Interview 6: Joe “K” Kochenderfer

Interviews, Local Residents

His love of this city shines through his commitment to the community.

Photo of Joe Kochenderfer at the Joe K Trail, Havre de Grace, MD courtesy Baltimore Sun paper, 2017

Joe “K” Kochenderfer
b: 5/8/1934     

interviewed 2016

Joe Kochenderfer with his wife, Sara, moved to the area in 1959 for Joe’s new job at Aberdeen Proving Ground. Within the first year, they ended up moving to Havre de Grace, choosing one of the first Poldi-Hirsch spec houses, which has been ‘home’ ever since.

Joe is a fine example of making a new city ‘home.’ Once settled in, he soon was involved with Cub Scouts and Boy Scouts, city council and city planning commission, and a Girls’ Softball Program (before it was available through Little League). In 2009 at the age of 75 and after 20 biking adventures with the Scouts, he fractured his pelvis on a long-distance biking trip from Cumberland to D.C. on the C&O Canal, ending his biking adventures. He also has been very involved with the city’s recycling program, the Susquehanna Museum at the Lock House, and the Greenways programs.

Joe talks about using machines at APG

ENIAC computing machine at Aberdeen Proving Ground, courtesy U.S. Army

Well the big thing to me was I came to Aberdeen Proving Ground. Of course, Aberdeen Proving Ground had the ENIAC, which was the first, argumentatively the first, electronic computer. I had never seen electronic computers in my life. Going to college it was something I never thought about, I guess. It was built by the people – a combination of the Moore School of Business (note: actually School of Electrical Engineering) and the Army – for the sole purpose of creating what was called firing tables – like I have a cannon here and I want to hit the courthouse in Bel Air. How do I do that.

(So it was like a calculating machine? You gave it numbers and it worked out…)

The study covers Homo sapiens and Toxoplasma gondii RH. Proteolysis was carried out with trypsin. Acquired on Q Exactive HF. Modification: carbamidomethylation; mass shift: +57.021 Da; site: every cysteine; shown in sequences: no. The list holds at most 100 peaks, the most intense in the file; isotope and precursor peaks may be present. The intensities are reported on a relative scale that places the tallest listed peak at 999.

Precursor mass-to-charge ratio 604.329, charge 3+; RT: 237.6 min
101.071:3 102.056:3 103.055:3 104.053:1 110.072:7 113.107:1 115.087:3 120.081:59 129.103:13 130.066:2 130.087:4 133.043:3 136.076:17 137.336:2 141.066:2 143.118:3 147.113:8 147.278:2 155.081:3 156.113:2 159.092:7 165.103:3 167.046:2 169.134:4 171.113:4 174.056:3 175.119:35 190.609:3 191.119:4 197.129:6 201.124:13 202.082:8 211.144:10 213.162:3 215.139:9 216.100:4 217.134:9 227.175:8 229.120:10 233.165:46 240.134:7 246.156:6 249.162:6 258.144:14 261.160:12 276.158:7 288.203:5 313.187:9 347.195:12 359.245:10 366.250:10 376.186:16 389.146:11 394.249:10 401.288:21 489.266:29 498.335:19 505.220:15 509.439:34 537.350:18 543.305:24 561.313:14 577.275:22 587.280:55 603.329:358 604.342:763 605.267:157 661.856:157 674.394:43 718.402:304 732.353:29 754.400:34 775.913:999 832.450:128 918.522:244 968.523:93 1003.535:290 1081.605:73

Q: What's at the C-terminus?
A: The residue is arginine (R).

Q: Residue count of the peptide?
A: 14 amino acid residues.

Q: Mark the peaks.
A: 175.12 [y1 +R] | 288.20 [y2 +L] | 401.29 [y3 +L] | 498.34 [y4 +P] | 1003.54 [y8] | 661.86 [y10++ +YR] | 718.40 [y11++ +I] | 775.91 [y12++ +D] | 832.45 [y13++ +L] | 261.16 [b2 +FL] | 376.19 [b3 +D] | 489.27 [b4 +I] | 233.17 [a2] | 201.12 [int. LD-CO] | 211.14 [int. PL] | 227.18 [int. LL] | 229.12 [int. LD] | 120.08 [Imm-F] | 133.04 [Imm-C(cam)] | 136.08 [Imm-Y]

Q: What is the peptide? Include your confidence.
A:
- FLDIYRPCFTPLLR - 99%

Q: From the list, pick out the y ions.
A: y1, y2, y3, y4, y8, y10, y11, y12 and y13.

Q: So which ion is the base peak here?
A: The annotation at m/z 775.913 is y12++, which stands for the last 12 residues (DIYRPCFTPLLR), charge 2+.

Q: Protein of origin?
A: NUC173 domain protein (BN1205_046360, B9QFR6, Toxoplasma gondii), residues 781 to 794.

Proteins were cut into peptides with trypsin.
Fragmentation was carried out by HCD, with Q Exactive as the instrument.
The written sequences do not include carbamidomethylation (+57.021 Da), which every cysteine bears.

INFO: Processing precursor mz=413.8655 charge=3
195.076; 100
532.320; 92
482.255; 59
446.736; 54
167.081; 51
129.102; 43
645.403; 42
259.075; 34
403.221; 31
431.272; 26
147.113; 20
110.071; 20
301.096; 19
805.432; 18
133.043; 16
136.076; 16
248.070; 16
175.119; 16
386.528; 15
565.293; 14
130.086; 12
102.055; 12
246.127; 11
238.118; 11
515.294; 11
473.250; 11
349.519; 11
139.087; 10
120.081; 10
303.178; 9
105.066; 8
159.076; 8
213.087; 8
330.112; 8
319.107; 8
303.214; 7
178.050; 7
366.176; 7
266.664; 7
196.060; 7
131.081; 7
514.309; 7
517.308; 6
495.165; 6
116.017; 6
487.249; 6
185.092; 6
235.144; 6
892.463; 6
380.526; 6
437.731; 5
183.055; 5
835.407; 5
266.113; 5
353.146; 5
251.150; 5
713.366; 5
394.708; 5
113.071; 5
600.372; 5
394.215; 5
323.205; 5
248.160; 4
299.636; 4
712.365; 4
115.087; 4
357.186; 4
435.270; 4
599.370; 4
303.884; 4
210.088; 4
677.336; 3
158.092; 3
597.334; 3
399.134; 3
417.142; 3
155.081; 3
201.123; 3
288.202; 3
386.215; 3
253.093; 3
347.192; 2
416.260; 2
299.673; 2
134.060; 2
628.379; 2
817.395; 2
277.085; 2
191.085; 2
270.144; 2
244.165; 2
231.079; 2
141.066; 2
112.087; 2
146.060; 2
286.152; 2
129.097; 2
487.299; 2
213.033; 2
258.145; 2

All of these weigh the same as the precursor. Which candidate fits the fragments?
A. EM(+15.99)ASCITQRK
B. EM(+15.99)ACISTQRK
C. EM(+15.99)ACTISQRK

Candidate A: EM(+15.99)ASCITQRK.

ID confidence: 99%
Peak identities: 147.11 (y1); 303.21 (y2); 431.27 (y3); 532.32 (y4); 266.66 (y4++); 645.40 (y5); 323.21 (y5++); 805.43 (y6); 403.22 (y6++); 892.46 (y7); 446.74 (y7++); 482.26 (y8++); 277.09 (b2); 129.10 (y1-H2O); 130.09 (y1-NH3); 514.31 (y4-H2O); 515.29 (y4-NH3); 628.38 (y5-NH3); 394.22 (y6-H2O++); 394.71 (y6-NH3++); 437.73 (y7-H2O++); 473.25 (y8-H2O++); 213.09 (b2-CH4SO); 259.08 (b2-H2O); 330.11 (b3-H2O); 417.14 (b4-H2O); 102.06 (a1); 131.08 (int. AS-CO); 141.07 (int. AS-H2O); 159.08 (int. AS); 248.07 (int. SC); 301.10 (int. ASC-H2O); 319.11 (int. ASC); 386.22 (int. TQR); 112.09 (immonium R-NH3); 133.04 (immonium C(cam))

YES. And it took up a room – you know, the administration session in city hall – from … it took up a room that size all the way down. And then as time went on, we had the next level. Of course, the technology again, this was early on, everything was fed by punched cards. The output at that time was punched cards, which you then used on a printer. The first time in my, in our group, we got handheld adding machines, electronic – they were $450 bucks a piece or something like that.

For several years when we started out, we used monromatics. You know what those were… they went shshshshsh… well, you didn’t have to pull it (the handle).. but had to shshshshs… push the button… shshshsh. And that is big technology. Of course, now what kids have today in a laptop can do everything that that whole building of stuff did in those days! But I’m somewhat overwhelmed.

The Joe “K” Trail (officially the North Park Trail) on the north end of town is a tribute to Joe’s steadfast commitment to an idea. In interview 8 we’ll share information on the trail. Although he says he’s a ‘glass half-empty’ kind of guy, he is most certainly a remarkable example of being an active, committed citizen – a fine example of the individual threads of our residents creating the beautiful tapestry of our city!

Photo of a section of the Joe K Trail, Havre de Grace, MD

Here are some links you may enjoy perusing:

ENIAC computer

MONROMATICS calculating machines

PARTY LINES – phones

Enjoy! And watch for our next Wednesday interview!

Verified by MonsterInsights